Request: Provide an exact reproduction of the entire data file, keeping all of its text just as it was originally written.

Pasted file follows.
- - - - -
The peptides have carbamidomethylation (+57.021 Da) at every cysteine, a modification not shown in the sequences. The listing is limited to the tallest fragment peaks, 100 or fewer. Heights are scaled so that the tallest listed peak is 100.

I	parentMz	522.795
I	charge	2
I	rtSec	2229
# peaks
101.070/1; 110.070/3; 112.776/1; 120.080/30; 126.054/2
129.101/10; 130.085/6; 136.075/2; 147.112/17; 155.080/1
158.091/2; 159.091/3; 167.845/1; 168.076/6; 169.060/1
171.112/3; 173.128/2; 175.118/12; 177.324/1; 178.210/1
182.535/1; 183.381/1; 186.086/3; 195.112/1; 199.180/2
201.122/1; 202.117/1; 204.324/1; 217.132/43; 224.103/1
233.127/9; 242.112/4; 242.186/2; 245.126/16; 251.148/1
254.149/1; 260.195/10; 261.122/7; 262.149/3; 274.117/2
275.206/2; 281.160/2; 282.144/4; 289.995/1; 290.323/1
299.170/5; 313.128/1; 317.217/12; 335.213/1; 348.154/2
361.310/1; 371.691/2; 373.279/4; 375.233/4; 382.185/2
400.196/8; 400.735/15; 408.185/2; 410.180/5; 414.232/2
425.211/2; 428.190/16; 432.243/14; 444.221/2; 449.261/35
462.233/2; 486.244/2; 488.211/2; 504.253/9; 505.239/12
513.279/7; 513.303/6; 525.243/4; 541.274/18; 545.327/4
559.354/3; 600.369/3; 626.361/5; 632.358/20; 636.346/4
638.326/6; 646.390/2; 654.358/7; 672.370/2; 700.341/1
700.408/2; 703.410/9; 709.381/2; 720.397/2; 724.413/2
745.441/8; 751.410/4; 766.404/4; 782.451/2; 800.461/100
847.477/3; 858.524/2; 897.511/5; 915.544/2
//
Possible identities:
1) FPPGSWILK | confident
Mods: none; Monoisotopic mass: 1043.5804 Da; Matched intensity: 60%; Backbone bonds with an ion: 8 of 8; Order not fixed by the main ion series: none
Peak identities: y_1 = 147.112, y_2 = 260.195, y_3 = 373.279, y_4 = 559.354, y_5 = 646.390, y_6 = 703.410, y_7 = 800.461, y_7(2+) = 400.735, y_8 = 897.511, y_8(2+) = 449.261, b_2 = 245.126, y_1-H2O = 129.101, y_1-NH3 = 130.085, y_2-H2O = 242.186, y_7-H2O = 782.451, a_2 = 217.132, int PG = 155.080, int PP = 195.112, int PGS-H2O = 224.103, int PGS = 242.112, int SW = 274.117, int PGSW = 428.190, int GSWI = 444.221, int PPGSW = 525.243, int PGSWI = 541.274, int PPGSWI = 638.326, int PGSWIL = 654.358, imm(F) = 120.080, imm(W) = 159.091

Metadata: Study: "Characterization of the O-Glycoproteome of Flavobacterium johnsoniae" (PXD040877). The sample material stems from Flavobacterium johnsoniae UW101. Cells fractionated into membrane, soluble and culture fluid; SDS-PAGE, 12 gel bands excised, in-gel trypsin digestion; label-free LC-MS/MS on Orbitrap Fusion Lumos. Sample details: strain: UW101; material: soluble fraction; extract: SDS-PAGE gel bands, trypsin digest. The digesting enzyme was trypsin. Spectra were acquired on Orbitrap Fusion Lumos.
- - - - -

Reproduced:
The peptides have carbamidomethylation (+57.021 Da) at every cysteine, a modification not shown in the sequences. The listing is limited to the tallest fragment peaks, 100 or fewer. Heights are scaled so that the tallest listed peak is 100.

I	parentMz	522.795
I	charge	2
I	rtSec	2229
# peaks
101.070/1; 110.070/3; 112.776/1; 120.080/30; 126.054/2
129.101/10; 130.085/6; 136.075/2; 147.112/17; 155.080/1
158.091/2; 159.091/3; 167.845/1; 168.076/6; 169.060/1
171.112/3; 173.128/2; 175.118/12; 177.324/1; 178.210/1
182.535/1; 183.381/1; 186.086/3; 195.112/1; 199.180/2
201.122/1; 202.117/1; 204.324/1; 217.132/43; 224.103/1
233.127/9; 242.112/4; 242.186/2; 245.126/16; 251.148/1
254.149/1; 260.195/10; 261.122/7; 262.149/3; 274.117/2
275.206/2; 281.160/2; 282.144/4; 289.995/1; 290.323/1
299.170/5; 313.128/1; 317.217/12; 335.213/1; 348.154/2
361.310/1; 371.691/2; 373.279/4; 375.233/4; 382.185/2
400.196/8; 400.735/15; 408.185/2; 410.180/5; 414.232/2
425.211/2; 428.190/16; 432.243/14; 444.221/2; 449.261/35
462.233/2; 486.244/2; 488.211/2; 504.253/9; 505.239/12
513.279/7; 513.303/6; 525.243/4; 541.274/18; 545.327/4
559.354/3; 600.369/3; 626.361/5; 632.358/20; 636.346/4
638.326/6; 646.390/2; 654.358/7; 672.370/2; 700.341/1
700.408/2; 703.410/9; 709.381/2; 720.397/2; 724.413/2
745.441/8; 751.410/4; 766.404/4; 782.451/2; 800.461/100
847.477/3; 858.524/2; 897.511/5; 915.544/2
//
Possible identities:
1) FPPGSWILK | confident
Mods: none; Monoisotopic mass: 1043.5804 Da; Matched intensity: 60%; Backbone bonds with an ion: 8 of 8; Order not fixed by the main ion series: none
Peak identities: y_1 = 147.112, y_2 = 260.195, y_3 = 373.279, y_4 = 559.354, y_5 = 646.390, y_6 = 703.410, y_7 = 800.461, y_7(2+) = 400.735, y_8 = 897.511, y_8(2+) = 449.261, b_2 = 245.126, y_1-H2O = 129.101, y_1-NH3 = 130.085, y_2-H2O = 242.186, y_7-H2O = 782.451, a_2 = 217.132, int PG = 155.080, int PP = 195.112, int PGS-H2O = 224.103, int PGS = 242.112, int SW = 274.117, int PGSW = 428.190, int GSWI = 444.221, int PPGSW = 525.243, int PGSWI = 541.274, int PPGSWI = 638.326, int PGSWIL = 654.358, imm(F) = 120.080, imm(W) = 159.091

Metadata: Study: "Characterization of the O-Glycoproteome of Flavobacterium johnsoniae" (PXD040877). The sample material stems from Flavobacterium johnsoniae UW101. Cells fractionated into membrane, soluble and culture fluid; SDS-PAGE, 12 gel bands excised, in-gel trypsin digestion; label-free LC-MS/MS on Orbitrap Fusion Lumos. Sample details: strain: UW101; material: soluble fraction; extract: SDS-PAGE gel bands, trypsin digest. The digesting enzyme was trypsin. Spectra were acquired on Orbitrap Fusion Lumos.